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  • Glenn Sonnenberg

Musings from the Bunker 4/29/20



Dear Friends,

As we are hunkered down in quarantine, we find ourselves distanced from the rest of the world. At the same time, with the feeling common struggle and purpose, it feels we are more connected to the rest of the world than we have been.

While the physical separation from family and friends has generated the most print and the most angst, it is the random connections I’ve been thinking about. In the course of an ordinary day, we participate in myriad small encounters with people we don’t know. In some circumstances we just exchange a smile or a “thank you,” and move along. But every once in a while there is an interaction of shared humanity. Human beings are social beings and, notwithstanding the technologies around us to interact with people we know, I worry that we miss the more random and casual connections, and the lack of these connections may even affect our moods.

 

CONNECTIONS WITH STRANGERS

Other than our friends, family, and business associates (with whom we can communicate by phone or video chat), our circle of acquaintances has been frozen for the past six weeks. We aren’t chatting with the barista or waitperson, the person in the street or the elevator, the person we meet at a party or a club. We’re not complimenting someone on their outfit and sharing the frustration of waiting in a doctor’s office. We all crave connection—not only with people we know, but with those we don’t.

There is an idea that began before the great quarantine that is finding increased traction, as people sit in their homes, separated from our fellow human beings. It’s called “QuarantineChat” (accessed through an app called Dialup), which randomly connects perfect strangers for conversation. It allows the user to enter their name and phone number and be connected at a prearranged time to someone else, somewhere else in the world. Phone numbers are anonymous and messages are encrypted. The app begins the conversation with a prompt, such as “what did you do right after breakfast.”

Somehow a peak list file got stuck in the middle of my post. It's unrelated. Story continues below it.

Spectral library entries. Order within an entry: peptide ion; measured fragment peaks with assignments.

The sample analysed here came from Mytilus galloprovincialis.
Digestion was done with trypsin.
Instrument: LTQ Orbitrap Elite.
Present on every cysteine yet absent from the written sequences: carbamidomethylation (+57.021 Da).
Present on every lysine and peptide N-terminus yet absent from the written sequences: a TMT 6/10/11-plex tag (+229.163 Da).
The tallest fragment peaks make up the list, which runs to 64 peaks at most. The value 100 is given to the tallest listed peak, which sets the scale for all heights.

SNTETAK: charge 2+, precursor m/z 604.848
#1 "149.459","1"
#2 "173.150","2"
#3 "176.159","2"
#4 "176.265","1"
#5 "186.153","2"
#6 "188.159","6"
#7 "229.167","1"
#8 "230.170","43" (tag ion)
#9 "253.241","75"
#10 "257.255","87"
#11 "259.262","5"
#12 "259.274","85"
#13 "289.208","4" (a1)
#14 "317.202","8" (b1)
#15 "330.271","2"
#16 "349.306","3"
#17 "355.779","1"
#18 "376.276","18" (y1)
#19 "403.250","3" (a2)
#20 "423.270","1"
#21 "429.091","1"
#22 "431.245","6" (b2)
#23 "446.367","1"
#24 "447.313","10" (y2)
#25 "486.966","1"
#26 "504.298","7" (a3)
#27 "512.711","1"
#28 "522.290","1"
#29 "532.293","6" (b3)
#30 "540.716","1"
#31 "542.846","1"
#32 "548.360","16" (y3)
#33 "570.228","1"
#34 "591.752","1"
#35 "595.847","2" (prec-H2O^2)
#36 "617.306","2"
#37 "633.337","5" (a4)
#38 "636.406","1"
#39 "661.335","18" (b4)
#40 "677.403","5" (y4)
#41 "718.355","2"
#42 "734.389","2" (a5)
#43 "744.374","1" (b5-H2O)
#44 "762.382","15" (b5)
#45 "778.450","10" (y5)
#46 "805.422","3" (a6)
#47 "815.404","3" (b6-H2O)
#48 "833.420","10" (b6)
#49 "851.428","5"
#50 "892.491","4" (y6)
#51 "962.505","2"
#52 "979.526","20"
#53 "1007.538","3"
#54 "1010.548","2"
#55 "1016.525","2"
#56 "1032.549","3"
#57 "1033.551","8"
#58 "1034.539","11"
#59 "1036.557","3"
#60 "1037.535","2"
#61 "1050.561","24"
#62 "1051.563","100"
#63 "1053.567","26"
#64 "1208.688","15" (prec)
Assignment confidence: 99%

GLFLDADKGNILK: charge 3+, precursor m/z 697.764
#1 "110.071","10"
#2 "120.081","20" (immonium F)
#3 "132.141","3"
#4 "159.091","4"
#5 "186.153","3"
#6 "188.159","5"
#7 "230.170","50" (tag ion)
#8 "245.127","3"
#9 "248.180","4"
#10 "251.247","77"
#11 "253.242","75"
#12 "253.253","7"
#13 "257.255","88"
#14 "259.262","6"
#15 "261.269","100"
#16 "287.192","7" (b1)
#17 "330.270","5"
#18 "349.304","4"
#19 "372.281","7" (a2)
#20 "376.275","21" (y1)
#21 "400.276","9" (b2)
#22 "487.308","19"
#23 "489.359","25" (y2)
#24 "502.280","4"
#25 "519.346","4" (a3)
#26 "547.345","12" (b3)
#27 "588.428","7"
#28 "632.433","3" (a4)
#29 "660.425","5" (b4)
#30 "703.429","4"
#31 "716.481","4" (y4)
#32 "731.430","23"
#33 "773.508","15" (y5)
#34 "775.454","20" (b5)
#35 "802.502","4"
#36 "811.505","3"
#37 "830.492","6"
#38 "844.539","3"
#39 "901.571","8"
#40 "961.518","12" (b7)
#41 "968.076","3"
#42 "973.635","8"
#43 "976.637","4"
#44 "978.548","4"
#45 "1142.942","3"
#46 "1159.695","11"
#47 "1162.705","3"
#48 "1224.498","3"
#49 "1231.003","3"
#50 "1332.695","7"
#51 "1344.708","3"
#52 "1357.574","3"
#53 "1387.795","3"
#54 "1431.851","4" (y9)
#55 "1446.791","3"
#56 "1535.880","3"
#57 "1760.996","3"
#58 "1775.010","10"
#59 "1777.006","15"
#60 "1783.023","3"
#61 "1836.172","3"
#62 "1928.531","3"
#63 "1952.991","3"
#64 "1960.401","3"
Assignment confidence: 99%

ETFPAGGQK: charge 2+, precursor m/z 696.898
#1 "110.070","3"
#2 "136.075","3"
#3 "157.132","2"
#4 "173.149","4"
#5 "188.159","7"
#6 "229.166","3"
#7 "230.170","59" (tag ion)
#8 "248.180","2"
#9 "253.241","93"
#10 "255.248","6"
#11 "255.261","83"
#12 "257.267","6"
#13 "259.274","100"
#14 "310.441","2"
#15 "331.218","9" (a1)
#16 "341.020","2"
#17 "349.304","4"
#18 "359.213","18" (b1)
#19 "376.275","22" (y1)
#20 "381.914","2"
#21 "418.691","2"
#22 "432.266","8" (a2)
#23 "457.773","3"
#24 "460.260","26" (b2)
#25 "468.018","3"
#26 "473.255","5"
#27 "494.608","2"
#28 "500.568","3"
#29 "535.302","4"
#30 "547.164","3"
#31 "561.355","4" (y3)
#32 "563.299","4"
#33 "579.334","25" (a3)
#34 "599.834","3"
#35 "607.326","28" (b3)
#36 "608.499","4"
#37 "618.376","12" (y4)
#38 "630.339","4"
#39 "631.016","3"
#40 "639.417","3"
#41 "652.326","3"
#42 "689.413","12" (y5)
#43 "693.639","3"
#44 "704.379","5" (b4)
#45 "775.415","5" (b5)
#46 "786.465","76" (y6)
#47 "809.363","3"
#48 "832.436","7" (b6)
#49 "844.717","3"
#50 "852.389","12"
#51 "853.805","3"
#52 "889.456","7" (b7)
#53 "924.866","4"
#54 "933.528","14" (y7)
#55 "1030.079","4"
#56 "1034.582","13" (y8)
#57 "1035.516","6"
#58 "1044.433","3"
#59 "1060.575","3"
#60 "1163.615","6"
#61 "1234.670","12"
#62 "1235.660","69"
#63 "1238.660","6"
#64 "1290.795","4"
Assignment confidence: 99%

This app, whether one uses it or not (I haven’t yet decided) suggests that what we lack is sensory input—interpersonal contact and communication—with other people about things unfamiliar. Think about it—even when chatting with a friend, the conversation often leads to hearing stories about their experiences with people whom you don’t know (but with whom they recently interacted). But we aren’t having these chance encounters and, so, can’t share them with others.

Even in ordinary times, the random or transactional interactions with others often are temporary and lacking in depth. What this app offers is perhaps the opportunity to make a chance encounter more meaningful. It is the opportunity to speak with people from different places, different walks of life, and with different problems, aspirations, and ideas—as people. Imagine randomly meeting someone across the globe or in rural Tennessee and hear what they have to say, without the intermediation of pundits or politicians.

One of my resolutions for when this is over is to reach out more to chat with strangers (even more than I do already when I embarrass my family members). But until I’m freed from this isolation, I think I’m going to make that call to meet someone new.